So we went away for Fourth of July weekend. Aaaannnnd...no one noticed. Or if they did, no one said anything as I drank wineglasses full of soda, iced tea or seltzer. The only time alcohol was mentioned (in regard to me, anyway) was when my mother in law said, "there's wine in the fridge, help yourself!" and that was it.
And I didn't say anything. I was a bit worried about having to have "the talk" and tell people I'm not drinking and why...I don't have that answer by the way. And many times over the weekend I came close to mentioning why I was drinking soda or iced tea, but just didn't. I felt like that was going to make it bigger than it was. No one really cared. Not in an uncaring way, but in a way that led me to believe they didn't care if I was drinking alcohol or not.
I'm not sure what's a good thing to tell people. I come from a family that is fairly stoic. We do not stand for complaining or whining about one's problems, and we inwardly (and sometimes, outwardly) judge people who do do that. I mean, my sister has survived two(!) different types of cancer and my father had circulation issues which led to multiple amputations of his toes/foot/leg. I mean, come on...can I really tell them, "oh, yes, I am an alcoholic", that sounds a bit too self-serving and dramatic to me.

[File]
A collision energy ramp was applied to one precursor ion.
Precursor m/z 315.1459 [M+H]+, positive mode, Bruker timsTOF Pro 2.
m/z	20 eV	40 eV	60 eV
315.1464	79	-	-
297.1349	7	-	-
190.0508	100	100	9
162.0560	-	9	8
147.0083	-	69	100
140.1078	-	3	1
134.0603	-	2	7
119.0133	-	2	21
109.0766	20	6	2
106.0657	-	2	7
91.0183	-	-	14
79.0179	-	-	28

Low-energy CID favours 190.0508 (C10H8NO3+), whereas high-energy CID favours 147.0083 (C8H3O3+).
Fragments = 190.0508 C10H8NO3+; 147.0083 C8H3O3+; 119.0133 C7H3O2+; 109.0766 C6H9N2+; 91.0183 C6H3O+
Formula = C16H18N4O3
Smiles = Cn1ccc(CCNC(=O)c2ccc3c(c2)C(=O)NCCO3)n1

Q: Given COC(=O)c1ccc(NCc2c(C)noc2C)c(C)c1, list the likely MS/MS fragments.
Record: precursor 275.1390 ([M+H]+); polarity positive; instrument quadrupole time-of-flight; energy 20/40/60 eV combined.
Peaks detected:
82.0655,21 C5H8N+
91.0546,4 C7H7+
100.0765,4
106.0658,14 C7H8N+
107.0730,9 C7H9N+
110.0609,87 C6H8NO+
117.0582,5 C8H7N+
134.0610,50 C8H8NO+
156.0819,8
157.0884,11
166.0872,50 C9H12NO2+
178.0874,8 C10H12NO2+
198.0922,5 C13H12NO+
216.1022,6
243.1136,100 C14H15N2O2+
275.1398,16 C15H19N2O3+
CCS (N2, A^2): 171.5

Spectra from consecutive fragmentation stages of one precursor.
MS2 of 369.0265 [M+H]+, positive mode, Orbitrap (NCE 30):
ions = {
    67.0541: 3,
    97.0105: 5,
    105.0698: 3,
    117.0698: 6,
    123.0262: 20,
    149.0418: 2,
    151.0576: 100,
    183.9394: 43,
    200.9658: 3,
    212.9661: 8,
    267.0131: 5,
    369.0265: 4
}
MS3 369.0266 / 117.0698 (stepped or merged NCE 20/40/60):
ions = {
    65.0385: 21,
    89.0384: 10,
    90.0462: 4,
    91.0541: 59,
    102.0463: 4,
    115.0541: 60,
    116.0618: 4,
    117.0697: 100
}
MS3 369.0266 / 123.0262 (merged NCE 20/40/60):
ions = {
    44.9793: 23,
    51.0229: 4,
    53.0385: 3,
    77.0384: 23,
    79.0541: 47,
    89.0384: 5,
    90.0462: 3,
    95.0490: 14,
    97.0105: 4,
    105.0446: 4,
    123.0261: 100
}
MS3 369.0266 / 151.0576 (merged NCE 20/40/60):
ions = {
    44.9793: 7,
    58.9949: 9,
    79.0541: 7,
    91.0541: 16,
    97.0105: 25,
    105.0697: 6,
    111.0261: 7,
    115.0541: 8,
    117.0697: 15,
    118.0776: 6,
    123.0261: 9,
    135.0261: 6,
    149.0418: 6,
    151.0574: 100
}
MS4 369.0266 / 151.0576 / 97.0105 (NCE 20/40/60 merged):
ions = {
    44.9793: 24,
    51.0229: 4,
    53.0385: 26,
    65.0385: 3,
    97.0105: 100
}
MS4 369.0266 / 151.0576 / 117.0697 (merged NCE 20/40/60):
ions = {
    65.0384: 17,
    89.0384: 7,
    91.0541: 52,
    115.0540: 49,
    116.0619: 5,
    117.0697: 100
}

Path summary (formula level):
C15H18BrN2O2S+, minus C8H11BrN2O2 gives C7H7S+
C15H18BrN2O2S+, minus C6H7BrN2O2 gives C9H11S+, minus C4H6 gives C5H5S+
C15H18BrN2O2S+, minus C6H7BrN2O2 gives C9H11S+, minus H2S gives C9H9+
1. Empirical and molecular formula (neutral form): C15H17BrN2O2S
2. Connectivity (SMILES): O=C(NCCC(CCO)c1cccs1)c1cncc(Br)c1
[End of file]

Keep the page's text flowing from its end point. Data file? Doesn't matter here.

For responses which do not sound too weak or overly dramatic, I have so far:
Alcohol didn't agree with me.
I feel better without alcohol.
I was worried about my innards (we have sugar issues in the family, I don't want to drink myself into diabetes.)
Stopping has helped remove that constant pain in my chest and reduced anxiety.
These are all true, they aren't too pathetic sounding, and they're also non-judgemental. I don't want to make my family feel like I have quit alcohol because of how bad it was, how I drank too much (when I'm fairly sure other family members drink more), anything that implies I believe I've done something good or am somehow better than my family because of this thing I'm doing.
That reminds me of a part of Pete Hamill's book, "A Drinking Life", which really spoke to me:
"And there was some residue in me of the old codes of the Neighborhood, some deep adherence to the rules about never, ever rising above your station. Getting drunk was a way of saying I would never act uppity, never forget where I came from. No drunk, after all, could look down on others. Being drunk was a great leveler, a kind of Christian act of communion. Who could ever point the finger of harsh judgement at a drunk if we all were drunk?"